Court tells Disneyland to study Segway use
SANTA ANA, Calif. — A California appeals court told Disneyland it must consider allowing use of two-wheel Segways by disabled people.
Disneyland currently allows disabled visitors to use wheelchairs and scooters at the Anaheim theme park, but the justices of the 9th U.S. Circuit Court of Appeals in San Francisco said it’s time for “The Happiest Place on Earth” to study the idea of adding Segways.
“We have every confidence that the organization that, half a century ago, brought us the Carousel of Progress and Great Moments with Mr. Lincoln can lead the way in using new technology to make its parks more welcoming to disabled guests,” Chief Judge Alex Kozinski wrote for the court.
The case now returns to federal court in Santa Ana.
A telephone message left today for Disney attorneys Daniel F. Fears, Daniel L. Rasmussen and Daniel F. Lula wasn’t immediately returned.
The ruling comes in the case of Tina Baughman, who uses a two-wheeled Segway to get around because she has limb girdle muscular dystrophy, which makes it difficult to walk or rise from a seated position. Segway operators use the transportation device in a standing position.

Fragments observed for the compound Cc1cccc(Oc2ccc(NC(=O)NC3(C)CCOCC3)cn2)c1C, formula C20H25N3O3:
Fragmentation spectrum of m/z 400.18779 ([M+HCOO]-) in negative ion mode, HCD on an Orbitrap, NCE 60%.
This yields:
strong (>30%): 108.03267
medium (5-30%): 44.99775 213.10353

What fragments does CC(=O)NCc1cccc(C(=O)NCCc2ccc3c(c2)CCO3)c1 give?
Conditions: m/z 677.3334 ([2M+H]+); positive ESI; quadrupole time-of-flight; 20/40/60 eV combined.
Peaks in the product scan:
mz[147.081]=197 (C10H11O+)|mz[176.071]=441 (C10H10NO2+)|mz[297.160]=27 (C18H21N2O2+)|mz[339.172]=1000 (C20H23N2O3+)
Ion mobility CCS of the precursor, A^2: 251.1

The Los Angeles Times said Baughman went to Disneyland to celebrate her daughter’s 8th birthday. She explained her disability but said Disneyland refused to allow her to use the Segway at the theme park.
Baughman filed lawsuit in U.S. District Court against Walt Disney World Co. under the Americans With Disabilities Act. A lower court ruled in favor of the company.
A federal judge held that Disney is not required to modify its policy banning two-wheeled transportation, which includes bicycles and Segways, because it permits motorized wheelchairs or scooters.
Disney argued successfully that “necessary” means only one thing: Can’t do without. Because Baughman could access Disneyland by using a wheelchair or scooter, the lower court said a Segway isn’t necessary for her to use the park.
The case was appealed and the 9th Circuit said federal disability protections require more than assuring access.
“As new devices become available, public accommodations must consider using or adapting them to help disabled guests have an experience more akin to that of non-disabled,” Kozinski wrote for the court.
“We do not hold that Disney must permit Segways at its theme parks,” the court said. But the appeals court said Disney must prove that Segways can’t be operated safely at Disneyland before the theme park can exclude them.
The court then quoted Walt Disney: “As the man who started it all said, ‘Disneyland will never be completed as long as there is imagination left in the world.”’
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